Freedom And Technocracy

“Alexei Navalny, a charismatic anti-corruption crusader and a popular blogger, remains the rock star among the protest leaders. When he took the stage, young people in the crowd held up their phones to record the moment.” (Anti-Putin Protests Draw Tens of Thousands, Lynn Berry and Vladimir Isachenkov AP 9-16-12)

The moment was recorded, then what? For posterity? Tens of thousands of images, each from a minimally different perspective, all of the same thing. Then they shared their individual perspective with another “individual perspective” of the same event. Maybe took it home to share with those without access to digital media. Who are they (those without access to digital media)?

According to Berry and Isachenkov, when Navalny got up to speak the unwitting response, the unconscious response, the spontaneous response was “to record the moment” on their cell phones (new larger screens, sharper image).

In The Parallax View (pg. 86) Slavoj Zizek references an essay by Patricia Huntington (“Heidegger’s Reading of Kierkegaard: From Ontological Abstraction to Ethical Concretion”). He writes: “On the one hand Kierkegaard’s insistence on authentic personal engagement emphasizes the need for concrete ethical responsibility, for me to behave as if I am responsible for what I am, but leave intact the traditional ontological frame of reference which sustains the unauthentic mode of existence.” Zizek focuses on the reliance of this self-same frame of reference by both Heidegger and Kierkegaard, though outcomes differ in the end. He asks “What, however, if this lack of an a priori universal frame – of a frame exempted from the contingencies of the political struggle – is precisely what opens up the space for the struggle (for “freedom,” “democracy,” and so on)?” (pg. 87) And what if this universal frame was much more concrete, material (and housed within a rather petite object at that), like the one established for an image by the cell phone maker?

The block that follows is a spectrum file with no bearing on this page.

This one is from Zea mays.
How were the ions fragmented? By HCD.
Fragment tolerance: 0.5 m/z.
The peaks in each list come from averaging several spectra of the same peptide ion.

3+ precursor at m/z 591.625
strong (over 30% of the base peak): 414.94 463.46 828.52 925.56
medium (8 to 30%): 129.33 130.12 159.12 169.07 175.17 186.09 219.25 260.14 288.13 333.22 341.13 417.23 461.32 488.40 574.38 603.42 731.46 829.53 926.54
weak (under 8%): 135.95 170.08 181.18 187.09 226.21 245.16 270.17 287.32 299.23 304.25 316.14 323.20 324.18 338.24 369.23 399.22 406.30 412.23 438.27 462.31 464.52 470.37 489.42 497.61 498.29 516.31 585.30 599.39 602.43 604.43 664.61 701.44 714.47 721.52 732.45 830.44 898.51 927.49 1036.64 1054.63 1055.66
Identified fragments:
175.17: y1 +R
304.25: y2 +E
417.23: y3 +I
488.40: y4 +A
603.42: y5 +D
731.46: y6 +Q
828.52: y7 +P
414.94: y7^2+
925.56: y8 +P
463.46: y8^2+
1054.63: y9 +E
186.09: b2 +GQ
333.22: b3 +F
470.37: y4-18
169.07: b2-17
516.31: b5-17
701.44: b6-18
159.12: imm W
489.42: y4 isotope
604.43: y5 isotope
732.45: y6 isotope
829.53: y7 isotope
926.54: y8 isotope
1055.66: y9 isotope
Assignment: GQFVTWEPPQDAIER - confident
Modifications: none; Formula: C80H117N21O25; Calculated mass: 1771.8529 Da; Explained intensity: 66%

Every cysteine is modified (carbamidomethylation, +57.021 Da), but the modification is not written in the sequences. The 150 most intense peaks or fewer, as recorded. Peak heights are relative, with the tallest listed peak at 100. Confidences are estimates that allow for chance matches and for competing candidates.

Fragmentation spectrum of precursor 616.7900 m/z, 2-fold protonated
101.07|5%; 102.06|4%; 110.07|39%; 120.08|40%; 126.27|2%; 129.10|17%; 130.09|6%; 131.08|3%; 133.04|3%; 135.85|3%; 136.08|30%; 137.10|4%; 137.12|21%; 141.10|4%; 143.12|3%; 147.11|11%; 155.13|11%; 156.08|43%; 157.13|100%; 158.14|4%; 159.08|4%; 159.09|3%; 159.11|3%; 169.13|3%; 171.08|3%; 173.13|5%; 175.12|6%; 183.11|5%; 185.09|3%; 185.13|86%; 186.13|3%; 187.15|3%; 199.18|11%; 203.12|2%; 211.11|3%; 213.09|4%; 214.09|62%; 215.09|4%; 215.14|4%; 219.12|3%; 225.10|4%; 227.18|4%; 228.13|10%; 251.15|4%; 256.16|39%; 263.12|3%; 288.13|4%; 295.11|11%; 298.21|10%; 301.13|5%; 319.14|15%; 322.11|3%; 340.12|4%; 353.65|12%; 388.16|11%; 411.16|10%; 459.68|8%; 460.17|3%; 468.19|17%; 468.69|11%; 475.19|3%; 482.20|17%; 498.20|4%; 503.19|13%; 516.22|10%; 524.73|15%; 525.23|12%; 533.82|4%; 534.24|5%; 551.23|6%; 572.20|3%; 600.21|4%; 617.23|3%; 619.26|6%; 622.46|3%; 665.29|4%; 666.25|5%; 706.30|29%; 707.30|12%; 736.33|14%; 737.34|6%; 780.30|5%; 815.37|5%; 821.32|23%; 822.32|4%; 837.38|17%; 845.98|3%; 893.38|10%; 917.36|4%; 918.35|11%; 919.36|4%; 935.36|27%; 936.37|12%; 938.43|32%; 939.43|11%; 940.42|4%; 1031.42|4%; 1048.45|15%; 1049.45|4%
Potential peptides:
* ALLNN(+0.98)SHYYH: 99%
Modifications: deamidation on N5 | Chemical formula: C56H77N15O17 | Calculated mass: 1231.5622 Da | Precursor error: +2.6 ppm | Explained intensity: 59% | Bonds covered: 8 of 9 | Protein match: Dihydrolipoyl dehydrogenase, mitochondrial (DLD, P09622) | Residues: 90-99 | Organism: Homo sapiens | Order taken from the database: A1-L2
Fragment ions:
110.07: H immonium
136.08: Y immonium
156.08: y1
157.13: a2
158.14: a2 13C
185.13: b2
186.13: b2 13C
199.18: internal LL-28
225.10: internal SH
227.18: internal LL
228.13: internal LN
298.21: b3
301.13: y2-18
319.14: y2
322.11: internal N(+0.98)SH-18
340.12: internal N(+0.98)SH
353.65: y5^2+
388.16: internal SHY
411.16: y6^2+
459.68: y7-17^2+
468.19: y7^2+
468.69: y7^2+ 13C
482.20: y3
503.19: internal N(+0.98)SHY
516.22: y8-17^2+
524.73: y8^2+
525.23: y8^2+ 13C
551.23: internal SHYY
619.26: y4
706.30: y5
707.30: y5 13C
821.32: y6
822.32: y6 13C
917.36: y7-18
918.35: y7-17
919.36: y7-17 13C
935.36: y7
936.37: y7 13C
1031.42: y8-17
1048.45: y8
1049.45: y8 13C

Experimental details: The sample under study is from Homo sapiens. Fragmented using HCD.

Earlier (pg. 82), Zizek quotes from an essay by Dominick Hoens and Ed Pluth (“The sinthome: A New Way of Writing an Old Problem”): “to refuse the symbolic order within the symbolic order”. Berry and Isachenkov’s report makes it sound like this is exactly what happened in Moscow (“The Moscow organizers had spent days in tense talks with the city government over the protest route for Saturday, typical of the bargaining that has preceded each of the opposition marches.”). Writing: “Huge rallies of more than 100,000 people even in bitter winter cold gave many protesters hope for democratic change. These hopes have waned, but opposition supporters appear ready to dig in for a long fight.” they insinuate that this particular occurrence evidenced the duration of the struggle (“for “freedom,” “democracy,” and so on”). Given the spontaneous, unconscious response by the crowd to what appeared to be substantive communication (“”We must come to rallies to win freedom for ourselves and our children, to defend our human dignity,” he said to cheers of support. “We will come here as to our workplace. No one else will free us but ourselves.””), the fact that some of the largest and wealthiest global corporate interests are around the production and service of communication technology, and Zizek’s insights, it becomes curious to imagine what the trajectory, the future of such a struggle just might look like. It is very difficult to imagine the powers that be giving up the emphasis, enforcement and efficacy of continuous and omnipresent mediation (the frame). Maybe the achievement will be freedom and technocracy.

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